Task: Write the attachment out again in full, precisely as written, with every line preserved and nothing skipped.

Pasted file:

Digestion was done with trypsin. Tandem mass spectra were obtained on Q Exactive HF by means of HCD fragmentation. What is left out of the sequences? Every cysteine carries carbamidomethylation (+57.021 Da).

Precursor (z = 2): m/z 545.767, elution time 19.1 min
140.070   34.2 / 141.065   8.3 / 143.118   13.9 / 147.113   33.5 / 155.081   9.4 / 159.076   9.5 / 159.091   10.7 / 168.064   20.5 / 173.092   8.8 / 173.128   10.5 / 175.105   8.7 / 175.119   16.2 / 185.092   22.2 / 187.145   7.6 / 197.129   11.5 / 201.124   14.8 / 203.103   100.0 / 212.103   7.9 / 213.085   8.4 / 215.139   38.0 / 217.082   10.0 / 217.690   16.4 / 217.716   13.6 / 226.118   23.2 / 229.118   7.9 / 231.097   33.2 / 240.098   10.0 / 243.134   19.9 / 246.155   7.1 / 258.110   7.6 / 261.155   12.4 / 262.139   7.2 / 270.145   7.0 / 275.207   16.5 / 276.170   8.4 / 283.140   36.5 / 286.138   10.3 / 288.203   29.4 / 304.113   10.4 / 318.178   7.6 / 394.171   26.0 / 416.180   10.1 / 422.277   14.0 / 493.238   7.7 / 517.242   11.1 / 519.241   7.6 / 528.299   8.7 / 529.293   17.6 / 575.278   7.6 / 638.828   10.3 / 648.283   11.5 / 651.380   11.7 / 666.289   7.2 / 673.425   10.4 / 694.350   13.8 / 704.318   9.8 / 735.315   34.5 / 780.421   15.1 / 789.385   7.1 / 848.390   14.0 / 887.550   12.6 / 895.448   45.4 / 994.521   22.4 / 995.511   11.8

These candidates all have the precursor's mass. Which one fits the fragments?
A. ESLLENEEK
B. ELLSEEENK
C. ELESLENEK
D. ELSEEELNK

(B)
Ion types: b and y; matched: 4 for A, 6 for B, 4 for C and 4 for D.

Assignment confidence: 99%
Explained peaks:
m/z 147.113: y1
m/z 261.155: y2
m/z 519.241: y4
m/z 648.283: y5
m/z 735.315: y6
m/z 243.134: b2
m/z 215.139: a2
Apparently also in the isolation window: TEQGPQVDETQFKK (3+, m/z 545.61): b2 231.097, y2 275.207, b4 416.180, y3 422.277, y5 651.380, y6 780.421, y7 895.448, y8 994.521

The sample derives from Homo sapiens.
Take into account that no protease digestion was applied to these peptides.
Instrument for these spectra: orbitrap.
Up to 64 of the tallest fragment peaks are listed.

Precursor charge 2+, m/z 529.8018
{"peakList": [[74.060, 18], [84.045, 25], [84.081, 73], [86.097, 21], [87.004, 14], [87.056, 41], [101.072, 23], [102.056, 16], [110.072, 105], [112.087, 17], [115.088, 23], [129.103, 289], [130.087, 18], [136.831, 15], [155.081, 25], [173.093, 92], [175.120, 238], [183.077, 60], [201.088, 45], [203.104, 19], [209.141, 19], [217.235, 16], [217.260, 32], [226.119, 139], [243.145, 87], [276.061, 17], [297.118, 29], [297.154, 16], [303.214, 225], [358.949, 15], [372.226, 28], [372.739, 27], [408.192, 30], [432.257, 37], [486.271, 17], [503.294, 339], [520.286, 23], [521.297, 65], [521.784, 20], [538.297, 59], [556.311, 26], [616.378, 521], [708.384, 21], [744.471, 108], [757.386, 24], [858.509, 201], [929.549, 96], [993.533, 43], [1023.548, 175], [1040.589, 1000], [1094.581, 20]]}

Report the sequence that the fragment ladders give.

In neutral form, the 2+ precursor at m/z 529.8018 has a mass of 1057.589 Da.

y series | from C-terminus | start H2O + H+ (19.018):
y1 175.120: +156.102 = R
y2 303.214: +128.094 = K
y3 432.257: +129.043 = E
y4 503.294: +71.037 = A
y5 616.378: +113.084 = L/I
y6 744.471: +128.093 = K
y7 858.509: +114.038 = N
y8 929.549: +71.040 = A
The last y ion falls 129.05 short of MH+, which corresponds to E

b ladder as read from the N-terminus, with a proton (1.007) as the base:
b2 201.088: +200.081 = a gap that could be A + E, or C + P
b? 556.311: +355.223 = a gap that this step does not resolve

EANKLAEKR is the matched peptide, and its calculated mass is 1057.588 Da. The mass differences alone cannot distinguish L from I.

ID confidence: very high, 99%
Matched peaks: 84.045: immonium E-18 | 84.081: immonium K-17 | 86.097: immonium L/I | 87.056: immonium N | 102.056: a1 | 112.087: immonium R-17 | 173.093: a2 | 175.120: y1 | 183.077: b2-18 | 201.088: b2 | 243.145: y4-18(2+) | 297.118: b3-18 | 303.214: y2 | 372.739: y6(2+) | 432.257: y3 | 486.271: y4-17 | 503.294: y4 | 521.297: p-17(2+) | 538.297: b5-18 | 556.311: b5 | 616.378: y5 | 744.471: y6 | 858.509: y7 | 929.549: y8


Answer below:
Digestion was done with trypsin. Tandem mass spectra were obtained on Q Exactive HF by means of HCD fragmentation. What is left out of the sequences? Every cysteine carries carbamidomethylation (+57.021 Da).

Precursor (z = 2): m/z 545.767, elution time 19.1 min
140.070   34.2 / 141.065   8.3 / 143.118   13.9 / 147.113   33.5 / 155.081   9.4 / 159.076   9.5 / 159.091   10.7 / 168.064   20.5 / 173.092   8.8 / 173.128   10.5 / 175.105   8.7 / 175.119   16.2 / 185.092   22.2 / 187.145   7.6 / 197.129   11.5 / 201.124   14.8 / 203.103   100.0 / 212.103   7.9 / 213.085   8.4 / 215.139   38.0 / 217.082   10.0 / 217.690   16.4 / 217.716   13.6 / 226.118   23.2 / 229.118   7.9 / 231.097   33.2 / 240.098   10.0 / 243.134   19.9 / 246.155   7.1 / 258.110   7.6 / 261.155   12.4 / 262.139   7.2 / 270.145   7.0 / 275.207   16.5 / 276.170   8.4 / 283.140   36.5 / 286.138   10.3 / 288.203   29.4 / 304.113   10.4 / 318.178   7.6 / 394.171   26.0 / 416.180   10.1 / 422.277   14.0 / 493.238   7.7 / 517.242   11.1 / 519.241   7.6 / 528.299   8.7 / 529.293   17.6 / 575.278   7.6 / 638.828   10.3 / 648.283   11.5 / 651.380   11.7 / 666.289   7.2 / 673.425   10.4 / 694.350   13.8 / 704.318   9.8 / 735.315   34.5 / 780.421   15.1 / 789.385   7.1 / 848.390   14.0 / 887.550   12.6 / 895.448   45.4 / 994.521   22.4 / 995.511   11.8

These candidates all have the precursor's mass. Which one fits the fragments?
A. ESLLENEEK
B. ELLSEEENK
C. ELESLENEK
D. ELSEEELNK

(B)
Ion types: b and y; matched: 4 for A, 6 for B, 4 for C and 4 for D.

Assignment confidence: 99%
Explained peaks:
m/z 147.113: y1
m/z 261.155: y2
m/z 519.241: y4
m/z 648.283: y5
m/z 735.315: y6
m/z 243.134: b2
m/z 215.139: a2
Apparently also in the isolation window: TEQGPQVDETQFKK (3+, m/z 545.61): b2 231.097, y2 275.207, b4 416.180, y3 422.277, y5 651.380, y6 780.421, y7 895.448, y8 994.521

The sample derives from Homo sapiens.
Take into account that no protease digestion was applied to these peptides.
Instrument for these spectra: orbitrap.
Up to 64 of the tallest fragment peaks are listed.

Precursor charge 2+, m/z 529.8018
{"peakList": [[74.060, 18], [84.045, 25], [84.081, 73], [86.097, 21], [87.004, 14], [87.056, 41], [101.072, 23], [102.056, 16], [110.072, 105], [112.087, 17], [115.088, 23], [129.103, 289], [130.087, 18], [136.831, 15], [155.081, 25], [173.093, 92], [175.120, 238], [183.077, 60], [201.088, 45], [203.104, 19], [209.141, 19], [217.235, 16], [217.260, 32], [226.119, 139], [243.145, 87], [276.061, 17], [297.118, 29], [297.154, 16], [303.214, 225], [358.949, 15], [372.226, 28], [372.739, 27], [408.192, 30], [432.257, 37], [486.271, 17], [503.294, 339], [520.286, 23], [521.297, 65], [521.784, 20], [538.297, 59], [556.311, 26], [616.378, 521], [708.384, 21], [744.471, 108], [757.386, 24], [858.509, 201], [929.549, 96], [993.533, 43], [1023.548, 175], [1040.589, 1000], [1094.581, 20]]}

Report the sequence that the fragment ladders give.

In neutral form, the 2+ precursor at m/z 529.8018 has a mass of 1057.589 Da.

y series | from C-terminus | start H2O + H+ (19.018):
y1 175.120: +156.102 = R
y2 303.214: +128.094 = K
y3 432.257: +129.043 = E
y4 503.294: +71.037 = A
y5 616.378: +113.084 = L/I
y6 744.471: +128.093 = K
y7 858.509: +114.038 = N
y8 929.549: +71.040 = A
The last y ion falls 129.05 short of MH+, which corresponds to E

b ladder as read from the N-terminus, with a proton (1.007) as the base:
b2 201.088: +200.081 = a gap that could be A + E, or C + P
b? 556.311: +355.223 = a gap that this step does not resolve

EANKLAEKR is the matched peptide, and its calculated mass is 1057.588 Da. The mass differences alone cannot distinguish L from I.

ID confidence: very high, 99%
Matched peaks: 84.045: immonium E-18 | 84.081: immonium K-17 | 86.097: immonium L/I | 87.056: immonium N | 102.056: a1 | 112.087: immonium R-17 | 173.093: a2 | 175.120: y1 | 183.077: b2-18 | 201.088: b2 | 243.145: y4-18(2+) | 297.118: b3-18 | 303.214: y2 | 372.739: y6(2+) | 432.257: y3 | 486.271: y4-17 | 503.294: y4 | 521.297: p-17(2+) | 538.297: b5-18 | 556.311: b5 | 616.378: y5 | 744.471: y6 | 858.509: y7 | 929.549: y8